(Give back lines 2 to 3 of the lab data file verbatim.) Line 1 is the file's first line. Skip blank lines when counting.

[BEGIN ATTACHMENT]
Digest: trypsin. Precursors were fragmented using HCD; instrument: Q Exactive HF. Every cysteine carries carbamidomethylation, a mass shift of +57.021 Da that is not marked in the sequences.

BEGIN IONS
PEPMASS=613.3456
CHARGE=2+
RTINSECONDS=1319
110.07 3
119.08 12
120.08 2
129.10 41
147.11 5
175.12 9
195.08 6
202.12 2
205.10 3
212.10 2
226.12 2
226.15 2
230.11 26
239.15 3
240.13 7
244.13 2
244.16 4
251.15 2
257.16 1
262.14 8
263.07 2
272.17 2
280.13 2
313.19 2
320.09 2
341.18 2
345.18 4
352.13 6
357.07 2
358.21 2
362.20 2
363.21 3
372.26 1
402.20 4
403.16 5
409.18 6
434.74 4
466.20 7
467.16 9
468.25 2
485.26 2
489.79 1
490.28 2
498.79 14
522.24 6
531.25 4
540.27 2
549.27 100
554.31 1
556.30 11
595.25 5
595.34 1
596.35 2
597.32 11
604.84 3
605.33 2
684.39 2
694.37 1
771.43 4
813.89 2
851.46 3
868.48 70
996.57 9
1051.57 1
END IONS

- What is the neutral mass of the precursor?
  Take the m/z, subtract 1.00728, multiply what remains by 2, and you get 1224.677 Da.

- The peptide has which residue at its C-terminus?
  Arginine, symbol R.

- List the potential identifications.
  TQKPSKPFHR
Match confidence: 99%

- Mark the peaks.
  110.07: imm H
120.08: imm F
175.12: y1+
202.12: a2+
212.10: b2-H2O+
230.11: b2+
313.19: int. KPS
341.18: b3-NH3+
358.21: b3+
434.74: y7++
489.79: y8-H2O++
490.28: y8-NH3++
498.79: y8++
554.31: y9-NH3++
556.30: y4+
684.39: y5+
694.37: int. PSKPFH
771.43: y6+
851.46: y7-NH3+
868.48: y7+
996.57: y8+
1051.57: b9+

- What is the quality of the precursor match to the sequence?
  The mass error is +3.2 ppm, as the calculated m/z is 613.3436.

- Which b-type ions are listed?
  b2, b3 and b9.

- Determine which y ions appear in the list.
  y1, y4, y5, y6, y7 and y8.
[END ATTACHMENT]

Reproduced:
BEGIN IONS
PEPMASS=613.3456